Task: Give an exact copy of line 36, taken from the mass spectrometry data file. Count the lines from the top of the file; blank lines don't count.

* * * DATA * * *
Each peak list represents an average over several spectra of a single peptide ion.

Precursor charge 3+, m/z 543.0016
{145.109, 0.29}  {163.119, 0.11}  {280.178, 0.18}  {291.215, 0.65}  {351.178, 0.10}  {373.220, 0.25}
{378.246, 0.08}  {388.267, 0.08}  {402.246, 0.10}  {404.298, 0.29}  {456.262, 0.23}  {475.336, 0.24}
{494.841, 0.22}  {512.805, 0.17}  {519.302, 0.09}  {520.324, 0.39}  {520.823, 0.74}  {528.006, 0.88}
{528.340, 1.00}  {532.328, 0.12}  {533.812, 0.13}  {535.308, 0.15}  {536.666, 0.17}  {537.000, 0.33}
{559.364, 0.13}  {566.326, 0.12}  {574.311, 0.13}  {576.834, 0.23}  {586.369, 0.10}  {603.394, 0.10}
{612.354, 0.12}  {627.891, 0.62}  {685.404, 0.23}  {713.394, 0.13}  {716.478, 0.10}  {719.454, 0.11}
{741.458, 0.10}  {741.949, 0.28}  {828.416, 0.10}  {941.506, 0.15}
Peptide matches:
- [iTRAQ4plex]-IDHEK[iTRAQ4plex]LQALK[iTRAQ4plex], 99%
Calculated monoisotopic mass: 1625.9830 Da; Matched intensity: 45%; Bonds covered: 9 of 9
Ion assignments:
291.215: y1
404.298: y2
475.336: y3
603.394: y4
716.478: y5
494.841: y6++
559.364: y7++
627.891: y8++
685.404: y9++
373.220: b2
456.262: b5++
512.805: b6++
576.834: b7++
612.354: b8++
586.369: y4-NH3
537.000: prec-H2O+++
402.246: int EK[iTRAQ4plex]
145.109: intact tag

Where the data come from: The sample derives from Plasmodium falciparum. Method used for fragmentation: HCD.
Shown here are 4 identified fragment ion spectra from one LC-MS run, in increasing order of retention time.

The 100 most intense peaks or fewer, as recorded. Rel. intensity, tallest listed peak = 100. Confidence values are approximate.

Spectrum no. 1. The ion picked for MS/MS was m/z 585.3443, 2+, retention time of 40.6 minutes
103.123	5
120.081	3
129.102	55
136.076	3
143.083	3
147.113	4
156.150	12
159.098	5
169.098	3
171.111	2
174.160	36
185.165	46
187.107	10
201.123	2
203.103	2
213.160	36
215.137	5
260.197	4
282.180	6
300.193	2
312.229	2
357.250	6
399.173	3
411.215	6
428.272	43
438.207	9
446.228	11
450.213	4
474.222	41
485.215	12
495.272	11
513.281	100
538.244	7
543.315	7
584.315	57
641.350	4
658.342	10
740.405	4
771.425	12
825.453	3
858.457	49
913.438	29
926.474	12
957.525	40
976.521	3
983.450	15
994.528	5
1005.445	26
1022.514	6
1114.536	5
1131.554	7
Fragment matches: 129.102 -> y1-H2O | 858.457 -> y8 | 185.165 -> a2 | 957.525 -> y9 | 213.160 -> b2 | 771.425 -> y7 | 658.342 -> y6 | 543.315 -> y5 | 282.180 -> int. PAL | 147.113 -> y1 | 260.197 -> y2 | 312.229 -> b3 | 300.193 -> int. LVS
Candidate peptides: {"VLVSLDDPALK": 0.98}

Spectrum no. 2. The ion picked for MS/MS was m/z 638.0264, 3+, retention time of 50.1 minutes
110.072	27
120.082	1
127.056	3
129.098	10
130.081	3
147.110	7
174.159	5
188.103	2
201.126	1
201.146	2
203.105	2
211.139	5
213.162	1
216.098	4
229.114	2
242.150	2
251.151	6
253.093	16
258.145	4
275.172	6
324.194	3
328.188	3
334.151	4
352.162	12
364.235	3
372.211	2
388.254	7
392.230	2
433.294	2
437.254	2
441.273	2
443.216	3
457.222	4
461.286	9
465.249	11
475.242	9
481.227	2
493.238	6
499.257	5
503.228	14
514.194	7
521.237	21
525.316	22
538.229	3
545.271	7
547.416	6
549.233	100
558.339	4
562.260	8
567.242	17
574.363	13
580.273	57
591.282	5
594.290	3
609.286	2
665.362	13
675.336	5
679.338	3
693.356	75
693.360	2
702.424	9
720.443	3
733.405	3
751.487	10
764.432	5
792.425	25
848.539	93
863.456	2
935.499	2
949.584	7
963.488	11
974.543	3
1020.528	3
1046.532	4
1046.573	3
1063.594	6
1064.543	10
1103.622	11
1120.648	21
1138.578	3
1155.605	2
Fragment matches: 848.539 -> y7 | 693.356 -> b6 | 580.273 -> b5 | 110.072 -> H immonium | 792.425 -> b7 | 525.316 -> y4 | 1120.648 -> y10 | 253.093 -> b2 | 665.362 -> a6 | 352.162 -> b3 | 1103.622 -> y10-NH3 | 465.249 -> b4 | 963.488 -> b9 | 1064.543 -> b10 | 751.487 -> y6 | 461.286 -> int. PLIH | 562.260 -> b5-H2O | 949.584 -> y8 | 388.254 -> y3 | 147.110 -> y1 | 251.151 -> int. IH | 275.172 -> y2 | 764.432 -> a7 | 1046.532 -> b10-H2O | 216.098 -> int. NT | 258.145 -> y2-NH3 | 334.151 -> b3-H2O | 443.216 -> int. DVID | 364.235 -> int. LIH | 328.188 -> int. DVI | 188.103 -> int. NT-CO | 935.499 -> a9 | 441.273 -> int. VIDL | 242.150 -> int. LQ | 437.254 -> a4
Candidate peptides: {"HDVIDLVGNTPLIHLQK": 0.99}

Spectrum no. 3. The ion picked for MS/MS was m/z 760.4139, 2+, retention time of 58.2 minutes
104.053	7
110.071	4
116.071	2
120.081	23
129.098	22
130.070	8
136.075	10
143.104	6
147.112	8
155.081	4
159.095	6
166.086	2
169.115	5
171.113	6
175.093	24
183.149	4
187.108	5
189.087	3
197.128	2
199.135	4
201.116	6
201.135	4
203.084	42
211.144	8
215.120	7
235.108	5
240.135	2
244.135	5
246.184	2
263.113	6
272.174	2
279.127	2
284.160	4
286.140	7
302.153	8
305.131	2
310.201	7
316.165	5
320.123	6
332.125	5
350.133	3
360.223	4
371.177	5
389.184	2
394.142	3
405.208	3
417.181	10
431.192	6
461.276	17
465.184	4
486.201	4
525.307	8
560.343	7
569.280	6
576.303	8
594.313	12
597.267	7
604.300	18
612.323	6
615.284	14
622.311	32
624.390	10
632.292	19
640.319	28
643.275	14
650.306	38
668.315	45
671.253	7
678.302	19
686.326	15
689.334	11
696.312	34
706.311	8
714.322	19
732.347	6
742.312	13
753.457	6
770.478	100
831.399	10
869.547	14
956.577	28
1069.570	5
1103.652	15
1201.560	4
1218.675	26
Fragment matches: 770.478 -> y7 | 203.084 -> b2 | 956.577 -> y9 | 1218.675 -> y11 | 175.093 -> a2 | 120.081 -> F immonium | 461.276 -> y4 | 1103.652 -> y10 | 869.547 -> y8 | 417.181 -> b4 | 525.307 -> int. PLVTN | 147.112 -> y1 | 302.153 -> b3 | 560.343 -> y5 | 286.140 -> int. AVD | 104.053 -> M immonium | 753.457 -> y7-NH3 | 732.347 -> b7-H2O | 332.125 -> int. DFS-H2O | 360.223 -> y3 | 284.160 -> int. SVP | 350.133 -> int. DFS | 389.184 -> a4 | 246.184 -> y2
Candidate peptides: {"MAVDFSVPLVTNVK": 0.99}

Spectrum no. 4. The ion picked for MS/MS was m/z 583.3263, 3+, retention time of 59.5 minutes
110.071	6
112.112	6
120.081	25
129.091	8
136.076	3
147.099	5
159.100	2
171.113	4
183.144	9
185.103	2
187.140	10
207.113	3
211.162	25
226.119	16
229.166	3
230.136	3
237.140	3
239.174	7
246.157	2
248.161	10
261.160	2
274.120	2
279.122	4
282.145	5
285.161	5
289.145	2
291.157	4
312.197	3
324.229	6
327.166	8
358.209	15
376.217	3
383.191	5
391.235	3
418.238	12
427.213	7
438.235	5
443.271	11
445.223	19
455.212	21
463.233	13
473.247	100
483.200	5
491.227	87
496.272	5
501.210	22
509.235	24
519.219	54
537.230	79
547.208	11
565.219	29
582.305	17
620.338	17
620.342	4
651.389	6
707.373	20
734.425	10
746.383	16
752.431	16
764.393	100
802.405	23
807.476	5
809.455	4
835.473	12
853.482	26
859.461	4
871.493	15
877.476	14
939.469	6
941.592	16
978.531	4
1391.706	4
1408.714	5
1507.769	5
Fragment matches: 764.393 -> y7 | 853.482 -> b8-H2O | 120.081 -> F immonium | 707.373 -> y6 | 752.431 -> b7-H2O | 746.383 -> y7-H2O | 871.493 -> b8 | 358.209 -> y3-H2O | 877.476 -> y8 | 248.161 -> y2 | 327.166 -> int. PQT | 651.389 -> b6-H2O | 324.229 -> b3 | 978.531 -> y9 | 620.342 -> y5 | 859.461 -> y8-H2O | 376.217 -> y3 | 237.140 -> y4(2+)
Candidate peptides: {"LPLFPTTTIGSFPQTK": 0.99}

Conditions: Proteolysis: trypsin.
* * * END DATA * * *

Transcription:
103.123	5